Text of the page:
Is San Jose’s Year of Hell Finally Over?

Shortly after the San Jose Sharks traded for goalie Martin Jones and signed defenseman Paul Martin, GM Doug Wilson met with the media and declared that the team's rebuild was over.

It only lasted a year, but what a year it was. Tumultuous internally and externally, frustrating, and confusing, the Sharks have emerged from their year of hell with a new goalie who may potentially be their starter for the next decade, a minute munching veteran defenseman to anchor Brent Burns, and a versatile tough-as-nails forward who can play anywhere in the top nine. Add a new coach on top of that and the emergence of a number of young prospects, and suddenly the future looks bright.

It's almost surreal now when you examine San Jose's year of hell, bookended by the infamous reverse sweep to the Los Angeles Kings and the acquisition of the Kings' top goaltending prospect. In between, there was a stripped captaincy, a stadium game loss, and a coach who appeared to defy his GM by playing veterans over rookies.

Strangely, time and a few shrewd moves may have been all this team needed. For three-fourths of last season, they showed that they were a playoff team. The wheels fell off for no reason in particular other than the team felt rudderless despite a wealth of forward talent. Shaky goaltending and a thin blueline didn't help, but this team shot itself in the skate rather than getting bulldozed by the competition.

Was the coaching message stagnant? It's certainly possible, and if you examine the way the Sharks played during their lulls, they appeared predictable and mentally soft on all ends. Part of that comes from coaching, and much of it is fixable.

Now things have changed, and even the most disgruntled fan — and there were quite a few of them, as judging by the drop in season ticket holders — has some reason for optimism. Promising forwards Tomas Hertl and Matt Nieto underwent injury-plagued sophomore slumps (in Hertl's case, it was the previous season's injury leading to a long rehab). If they return to expectations, San Jose's forward depth will be immediately different.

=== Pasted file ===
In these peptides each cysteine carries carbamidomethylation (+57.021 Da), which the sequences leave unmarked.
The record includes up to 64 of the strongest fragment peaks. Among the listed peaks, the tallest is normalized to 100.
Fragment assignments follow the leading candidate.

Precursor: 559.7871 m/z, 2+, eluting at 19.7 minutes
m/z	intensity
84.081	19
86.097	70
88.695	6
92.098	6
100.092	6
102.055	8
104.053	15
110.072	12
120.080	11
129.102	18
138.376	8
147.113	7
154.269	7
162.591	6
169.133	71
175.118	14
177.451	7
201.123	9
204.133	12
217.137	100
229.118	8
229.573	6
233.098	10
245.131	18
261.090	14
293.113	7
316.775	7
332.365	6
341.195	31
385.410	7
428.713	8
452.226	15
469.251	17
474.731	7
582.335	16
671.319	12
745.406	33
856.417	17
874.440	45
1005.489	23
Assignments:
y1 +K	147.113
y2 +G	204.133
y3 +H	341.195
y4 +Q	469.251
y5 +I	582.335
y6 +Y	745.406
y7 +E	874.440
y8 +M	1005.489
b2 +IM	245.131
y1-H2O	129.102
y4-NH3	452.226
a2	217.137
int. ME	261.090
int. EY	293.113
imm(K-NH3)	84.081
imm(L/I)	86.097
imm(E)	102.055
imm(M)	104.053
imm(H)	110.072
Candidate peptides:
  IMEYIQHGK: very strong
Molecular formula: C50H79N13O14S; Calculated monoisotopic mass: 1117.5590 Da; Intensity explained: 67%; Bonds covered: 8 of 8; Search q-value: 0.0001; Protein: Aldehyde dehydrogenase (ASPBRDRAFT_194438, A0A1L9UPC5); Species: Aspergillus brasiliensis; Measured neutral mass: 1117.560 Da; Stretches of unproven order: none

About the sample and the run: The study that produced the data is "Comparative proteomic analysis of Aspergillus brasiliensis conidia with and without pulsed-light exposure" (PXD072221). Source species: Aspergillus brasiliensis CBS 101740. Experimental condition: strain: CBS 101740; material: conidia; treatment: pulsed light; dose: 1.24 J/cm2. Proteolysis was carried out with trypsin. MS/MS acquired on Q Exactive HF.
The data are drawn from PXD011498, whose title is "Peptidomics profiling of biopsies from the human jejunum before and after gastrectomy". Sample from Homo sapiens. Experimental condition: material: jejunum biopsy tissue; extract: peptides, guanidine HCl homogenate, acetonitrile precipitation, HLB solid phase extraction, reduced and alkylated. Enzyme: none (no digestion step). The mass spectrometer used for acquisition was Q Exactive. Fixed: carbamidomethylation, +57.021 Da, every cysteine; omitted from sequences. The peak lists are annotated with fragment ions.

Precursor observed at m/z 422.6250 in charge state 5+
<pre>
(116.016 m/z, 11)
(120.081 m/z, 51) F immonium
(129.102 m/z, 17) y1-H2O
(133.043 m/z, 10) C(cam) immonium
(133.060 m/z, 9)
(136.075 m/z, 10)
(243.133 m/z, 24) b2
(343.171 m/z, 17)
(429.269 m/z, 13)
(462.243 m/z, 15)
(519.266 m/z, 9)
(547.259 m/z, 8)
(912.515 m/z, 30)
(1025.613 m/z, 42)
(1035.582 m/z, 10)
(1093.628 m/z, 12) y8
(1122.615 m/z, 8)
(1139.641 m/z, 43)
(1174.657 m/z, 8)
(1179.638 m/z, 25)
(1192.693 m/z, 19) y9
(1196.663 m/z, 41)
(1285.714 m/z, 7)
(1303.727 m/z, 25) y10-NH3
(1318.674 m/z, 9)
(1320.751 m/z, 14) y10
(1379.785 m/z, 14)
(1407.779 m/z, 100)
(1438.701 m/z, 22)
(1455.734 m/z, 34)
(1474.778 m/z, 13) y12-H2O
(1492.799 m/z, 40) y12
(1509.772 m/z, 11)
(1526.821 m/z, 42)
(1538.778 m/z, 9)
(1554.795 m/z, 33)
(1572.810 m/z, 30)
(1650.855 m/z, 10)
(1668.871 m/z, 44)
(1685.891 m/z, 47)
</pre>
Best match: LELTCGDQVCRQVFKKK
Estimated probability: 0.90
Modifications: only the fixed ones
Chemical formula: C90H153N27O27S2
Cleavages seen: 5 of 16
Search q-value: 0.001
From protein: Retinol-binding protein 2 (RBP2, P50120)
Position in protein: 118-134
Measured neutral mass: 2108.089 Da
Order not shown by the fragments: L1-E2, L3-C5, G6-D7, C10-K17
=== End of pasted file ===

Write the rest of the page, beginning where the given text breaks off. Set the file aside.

However, the change to youth saw several bright lights last season. Chris Tierney showed versatility, poise, and talent in his second stint with the big club while Barclay Goodrow played as a serviceable grinder with good speed and Melker Karlsson played with enough edge to score plenty of dirty goals. Should they all progress rather than regress, San Jose suddenly has more forward depth than they've had in awhile — perhaps ever.

However, the biggest question mark comes in the crease. Martin Jones has a strong AHL pedigree, and in his limited NHL time, has put up strong numbers. Last season, Jones' stunning run even led to a minor goaltending controversy in Los Angeles. He still hasn't proved it at the NHL level, but Jones is at the point in his career where that's the only logical step for him; he's simply succeeded everywhere else.

Of the available goaltending group in the offseason (Cam Talbot, Eddie Lack, etc.), Jones was often the one to have the most upside due to his AHL performance and age. Now he's got a shot at the big time, and he's the biggest variable in the San Jose's quest for success.

During the Joe Thornton era, the San Jose Sharks were perennial contenders. Now that the so-called rebuild is over, are they elite once again? There's potential there, but many ifs need to be answered: if Martin Jones can be an effective started, if San Jose's young forwards improve with experience, if their veterans feel reinvigorated by new coach Peter Deboer, if the new UFA signings bring a clutch mentality and roster stability, this team can turn it around quickly — and as the post-lockout NHL has shown us, teams can rebound fast in a young man's game.

Of course, given San Jose's reputation, a solid regular season won't be good enough. The test, as always, starts with Game 1 of the Stanley Cup playoffs.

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